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Nānā i ke kumu

Look to the source.


Hālau Kū Māna is home to Kumu (teachers) and staff with excellence of mind and heart.

E kala mai… We are currently updating this section of the website.

If you need to contact any kumu or staff, please call our office at (808)945-1600 or email us at

Stuart Sakoeki

Stuart Sakoeki

6th Grade Math and ELA Kumu/Educational Assistant

Aloha!  Iʻm Stuart Sakoeki.  Iʻve only been at HKM for 6 months, but I absolutely love it!  Iʻve been in the field of education, off and on for 20 years.  I like fishing, surfing, swimming, playing baseball, gardening, photography, DJing and playing ukulele.
Iʻm inspired by people who have a passion for life!  I became involved in Hawaiian education because I have great respect and love for everything Hawaiian.  I feel honored and blessed to have the opportunity to perpetuate Hawaiian culture through our precious youngsters.  And I get “chicken skin” when I think of the impact a school like Halau Ku Mana is having on our communities and the world.
Trevor Atkins

Trevor Atkins


People who never stop learning become kupuna. People who stop learning just become old. Halau Ku Mana keeps me young because it keeps me learning. I teach to give thanks to those places and people who teach me.

Aloha aina is the most high. It’s good for the body, the mind, and the soul. Growing our own food and managing our own water makes us appreciate all that we have here in this peaceful Hawaiian kingdom.

My hobbies include winning, trespassing, planting, watering, and remembering, which is why I think I’m at the right school.

Hayden Atkins

Hayden Atkins

Kumu, Math & Science

I was born and raised in Puna, Hawaiʻi on a 3 acre native plant nursery. In my spare time I play sports, play music, and love hiking. I am honored to be a part of Halau Ku Mana because it gives me the chance to contribute to the lahui in a meaningful, effective way. I believe in the idea of 7 generations and hope that my teaching will bear fruit as these haumana become the next leaders of this kingdom.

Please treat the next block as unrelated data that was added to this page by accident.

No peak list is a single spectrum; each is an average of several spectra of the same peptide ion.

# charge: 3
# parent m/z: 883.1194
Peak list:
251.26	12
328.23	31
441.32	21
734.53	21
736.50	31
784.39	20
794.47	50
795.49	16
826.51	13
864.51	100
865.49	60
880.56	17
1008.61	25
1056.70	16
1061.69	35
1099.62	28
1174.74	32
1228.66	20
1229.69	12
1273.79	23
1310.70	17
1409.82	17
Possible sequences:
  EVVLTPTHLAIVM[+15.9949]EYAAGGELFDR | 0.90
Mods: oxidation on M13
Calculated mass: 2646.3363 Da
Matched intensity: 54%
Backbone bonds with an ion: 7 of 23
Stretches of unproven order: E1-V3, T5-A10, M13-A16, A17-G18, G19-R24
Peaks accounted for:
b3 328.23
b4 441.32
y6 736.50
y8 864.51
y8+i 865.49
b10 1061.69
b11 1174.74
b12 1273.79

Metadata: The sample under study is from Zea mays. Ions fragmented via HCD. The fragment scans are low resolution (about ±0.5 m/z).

Ashley Wolstein

Ashley Wolstein

Language Arts and Papa Wa'a Kumu

I love working in Hawaiian education. I come to a place where I am inspired, every day, by the haumana and kumu around me who have so much passion for land, culture, and people and who are actively working for a better world; it is hard to wake up and not feel excited about coming to work.

I come to a work that practices makawalu and recognizes that it “takes all kinds to make a world” (a quote I think can be attributed to Cesaire). As such, the kumu at HKM are not without their quirks, and mine include obsessing over my dogs and exhibiting mild OCD (I have to check the locks on doors three times). These quirks help to define me.

Phillippe Galicinao

Phillippe Galicinao

Kumu (Secondary Mathematics and Science)

I am in Hawaiian education because I believe in an education grounded in Hawaiian values, cultural practices, and cultural identity is a key component in the Hawaiian sovereignty movement. I also believe that ancestral knowledge can teach us so many lessons to help us in modern society.

Appreciating my kūpuna is one of the reasons that my mom is my hero. The people that inspire me are my mentors who guide me, give me advice, and lead me in the direction that I am meant to be on.


All School Events are being added to the online calendar at this time. Until they are available, you may download the 20-21 Calendar (PDF) here.

Week of Events

Papa Kū Māna


I maika‘i ke kalo i ka ‘ōhā.
"The goodness of the taro is judged by the young plant it produces."

The keiki who are fortunate enough to attend Hālau Kū Māna and graduate become part of something much greater than themselves. We are proud of the small part we play in creating agents of change for Hawai'iʻs future, and custodians of mai nā kūpuna mai.

We canʻt do this alone. Charter schools start the year with a fraction of the per-student funding that a traditional DOE institution does. There are a number of ways we compensate for this shortfall, but the single most important source of funding is you.

Click here to read Po'o Kumuʻs letter on this topic. More than ever we need the help of parents, neighbors, partners, and those who believe in this model.

You can donate using the button below or by viewing Poʻo Kumuʻs message.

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